>Students surprise me sometimes

>Just checking in from ‘grading jail’ to tell a brief little story about something that intrigued me in class the other day.

I was taking class period to talk about why and how we do research, and how to judge secondary sources in doing research. (This is but one of three class sessions I devote to the “how to’s” of research in a class where I’m having students write a research paper. This is the first time I’m doing this at the undergrad level. Keep you fingers crossed for me.) Anyway, I started talking about things like presses and journals and peer review, all rather dry stuff, especially on a day like that day, when the heating was still on in the windowless room even though temperatures outside had become spring-like. But for some reason, the students perked up when I talked about peer review. Frankly, a whole bunch of them seemed fascinated with the process. They asked all sorts of questions, including:

  • How many reviewers does a book or article typically have?
  • What happens if one reviewer likes it and the other doesn’t?
  • What happens if one person’s advice contradicts the other’s?

And so on and so forth. I think I missed a “teaching moment” there, because while I answered all their questions about peer review and more, I think what they were really fascinated by was the fact that we professors still get “graded.” And those “grades” can have some of the same issues as their grades — one reader/teacher might have different expectations/idiosyncracies/peccadillos from another. And then what do you do? I should have realized this at the moment, so that we might have had a desmystifying conversation about grades and assessment.

Then again, maybe they were actually fascinated by peer review. Maybe the students asking the questions were thinking about academic careers and wanted to know more “behind the scenes” information. I have no idea what their motivations were, frankly. But I have to say, it was kind of funny and cute that they were so fascinated. Even the lone grad student in the course noticed this and she thought it was odd, in a good way, too.

Remind me next time students become fascinated with some little detail of a lesson or text or conversation to ask why. Maybe then I’ll learn something.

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3 thoughts on “>Students surprise me sometimes

  1. >It is funny you should mention this. I have had a similar experience, when describing the peer review process. I actually do this in my intro level class, although I usually get to teach this to honors students, which might skew the results. However, almost universally they are facinated by the peer review process.However, I have gone further and asked them why they find it so interesting. It seems, in part, to be the process of ‘seeing behind the veil’. However, the other big thing for them is getting some insight into why one thing on a subject is approved of, whereas another may not be. I often get questions about how ‘Googling’ rates, in this context. It seems that for many undergraduates, or at least, for many of ours, the whole professor/university process is somewhat mysterious. They tell me that getting an insight into what we are up to, when we are not teaching makes their whole education process make a load more sense. I also often use the same topic to explain to them why it is important that they try and take classes from professors who actually publish, and why publishing matters in general. They like that too. Apparently, there are some similarities to various processes on Facebook and MySpace, so they can relate.The Combat Philosopher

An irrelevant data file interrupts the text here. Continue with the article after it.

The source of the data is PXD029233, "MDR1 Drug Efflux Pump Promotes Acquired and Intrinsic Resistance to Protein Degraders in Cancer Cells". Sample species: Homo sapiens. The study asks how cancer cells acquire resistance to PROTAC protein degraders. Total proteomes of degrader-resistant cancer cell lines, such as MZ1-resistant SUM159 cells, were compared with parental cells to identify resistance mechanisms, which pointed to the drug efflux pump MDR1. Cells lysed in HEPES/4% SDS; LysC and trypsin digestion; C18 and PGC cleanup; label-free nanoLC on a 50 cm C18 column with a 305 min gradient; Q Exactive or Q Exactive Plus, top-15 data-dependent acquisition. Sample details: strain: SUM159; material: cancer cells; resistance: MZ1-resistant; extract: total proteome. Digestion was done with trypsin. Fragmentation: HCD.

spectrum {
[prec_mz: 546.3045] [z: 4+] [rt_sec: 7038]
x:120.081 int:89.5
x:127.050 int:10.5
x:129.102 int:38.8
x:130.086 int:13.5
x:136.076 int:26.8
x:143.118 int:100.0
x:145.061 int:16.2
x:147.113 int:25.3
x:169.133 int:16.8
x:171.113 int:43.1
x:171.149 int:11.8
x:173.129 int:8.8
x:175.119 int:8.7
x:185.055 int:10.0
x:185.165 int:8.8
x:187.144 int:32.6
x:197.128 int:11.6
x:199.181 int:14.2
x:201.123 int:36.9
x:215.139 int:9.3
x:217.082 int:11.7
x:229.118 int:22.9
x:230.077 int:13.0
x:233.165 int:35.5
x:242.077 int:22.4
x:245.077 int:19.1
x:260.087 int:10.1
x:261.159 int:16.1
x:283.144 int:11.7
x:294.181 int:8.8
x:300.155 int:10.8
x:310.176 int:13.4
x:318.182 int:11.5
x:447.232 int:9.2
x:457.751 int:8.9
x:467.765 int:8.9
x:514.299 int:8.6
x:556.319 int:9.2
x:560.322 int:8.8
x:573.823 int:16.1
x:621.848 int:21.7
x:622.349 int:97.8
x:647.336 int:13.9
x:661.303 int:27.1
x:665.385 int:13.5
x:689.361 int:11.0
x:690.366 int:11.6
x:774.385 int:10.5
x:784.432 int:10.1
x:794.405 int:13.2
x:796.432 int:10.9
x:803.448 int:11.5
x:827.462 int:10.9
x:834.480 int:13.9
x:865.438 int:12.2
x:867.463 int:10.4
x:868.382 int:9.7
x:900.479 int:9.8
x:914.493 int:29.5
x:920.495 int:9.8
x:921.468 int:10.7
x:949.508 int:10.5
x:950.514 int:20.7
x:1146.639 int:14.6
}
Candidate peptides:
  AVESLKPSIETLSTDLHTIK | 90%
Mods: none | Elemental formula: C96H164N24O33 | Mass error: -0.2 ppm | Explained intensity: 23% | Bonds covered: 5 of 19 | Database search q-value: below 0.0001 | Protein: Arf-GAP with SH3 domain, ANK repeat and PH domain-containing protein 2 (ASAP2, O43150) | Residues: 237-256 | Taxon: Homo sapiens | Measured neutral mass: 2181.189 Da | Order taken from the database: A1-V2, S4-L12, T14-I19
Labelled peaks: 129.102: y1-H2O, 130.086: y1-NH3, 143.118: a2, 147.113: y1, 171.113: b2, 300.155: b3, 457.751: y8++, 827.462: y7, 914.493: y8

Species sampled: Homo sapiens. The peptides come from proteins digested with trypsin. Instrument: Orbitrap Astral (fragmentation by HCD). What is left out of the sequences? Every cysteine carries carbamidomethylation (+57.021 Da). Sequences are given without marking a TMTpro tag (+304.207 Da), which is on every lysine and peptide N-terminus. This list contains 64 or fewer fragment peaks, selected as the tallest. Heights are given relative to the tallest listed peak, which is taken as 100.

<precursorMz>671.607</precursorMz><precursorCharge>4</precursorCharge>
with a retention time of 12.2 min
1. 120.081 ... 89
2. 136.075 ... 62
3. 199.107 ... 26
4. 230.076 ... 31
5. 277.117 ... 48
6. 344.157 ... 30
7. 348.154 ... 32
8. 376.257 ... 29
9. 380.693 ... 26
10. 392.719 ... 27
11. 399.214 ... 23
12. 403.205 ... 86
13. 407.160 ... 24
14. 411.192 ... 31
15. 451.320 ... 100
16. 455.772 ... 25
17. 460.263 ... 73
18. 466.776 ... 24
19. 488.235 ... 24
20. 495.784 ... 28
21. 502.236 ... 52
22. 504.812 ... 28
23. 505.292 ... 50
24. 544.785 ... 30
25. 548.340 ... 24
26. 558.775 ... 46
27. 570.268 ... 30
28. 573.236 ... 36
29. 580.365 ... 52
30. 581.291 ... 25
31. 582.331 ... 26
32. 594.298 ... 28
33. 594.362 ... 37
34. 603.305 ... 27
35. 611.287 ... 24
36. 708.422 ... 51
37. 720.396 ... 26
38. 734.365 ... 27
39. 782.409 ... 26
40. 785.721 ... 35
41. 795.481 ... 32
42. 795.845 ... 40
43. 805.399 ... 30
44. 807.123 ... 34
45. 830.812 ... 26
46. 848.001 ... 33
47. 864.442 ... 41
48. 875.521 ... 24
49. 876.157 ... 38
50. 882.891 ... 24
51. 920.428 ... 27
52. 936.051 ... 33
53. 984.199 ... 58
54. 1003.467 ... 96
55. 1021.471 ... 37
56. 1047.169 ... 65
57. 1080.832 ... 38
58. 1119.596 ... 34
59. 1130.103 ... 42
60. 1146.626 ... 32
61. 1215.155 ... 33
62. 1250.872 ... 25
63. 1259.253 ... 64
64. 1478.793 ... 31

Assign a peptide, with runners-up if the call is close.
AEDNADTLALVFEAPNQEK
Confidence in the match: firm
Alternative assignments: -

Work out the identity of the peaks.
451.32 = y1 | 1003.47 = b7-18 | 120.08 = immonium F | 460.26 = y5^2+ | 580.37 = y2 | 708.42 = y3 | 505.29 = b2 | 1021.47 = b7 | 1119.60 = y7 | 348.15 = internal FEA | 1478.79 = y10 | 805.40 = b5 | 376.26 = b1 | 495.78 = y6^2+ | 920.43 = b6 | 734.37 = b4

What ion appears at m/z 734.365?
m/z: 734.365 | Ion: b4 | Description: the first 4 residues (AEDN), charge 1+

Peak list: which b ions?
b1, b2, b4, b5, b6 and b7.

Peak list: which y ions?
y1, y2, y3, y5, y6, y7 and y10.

2. >My students are usually fascinated with me being a graduate student. I have deadlines and get “graded” (evaulated would be a better word, I guess) just like they do. For some reason I’ve not felt a lack of respect from this, rather more for some reason; they seem to dig that I appear to “know” as much as their other profs but am still somehow like them. So I think the “grading” is the thing that is intriguing them, because what I tell them is that their full professors keep going through this process…tenure, publishing, etc. Demystification is good.

  3. >I’m a grad student, not a teacher yet, so go easy on me!Since you had a grad student in the class, I’ll assume it was an upper level undergrad course…maybe they were curious about academic careers, but I think they might’ve been mystified by the concept that several interpretations are acceptable. When I was an undergrad, I thought that only the theory that everyone accepted was published (don’t ask, I’m not sure where I got that idea…). I did not know that multiple interpretation were ok; I thought that academic writing was a battle to see who had the best idea, and that having the best idea automatically proved the other guys wrong. the professors getting “graded” is also cool. It sometimes helps students to rank professors – e.g. I go to UMSL right now, and our Chaucerian is the top ranked professor by students because he is the most published and the hardest to get an A from…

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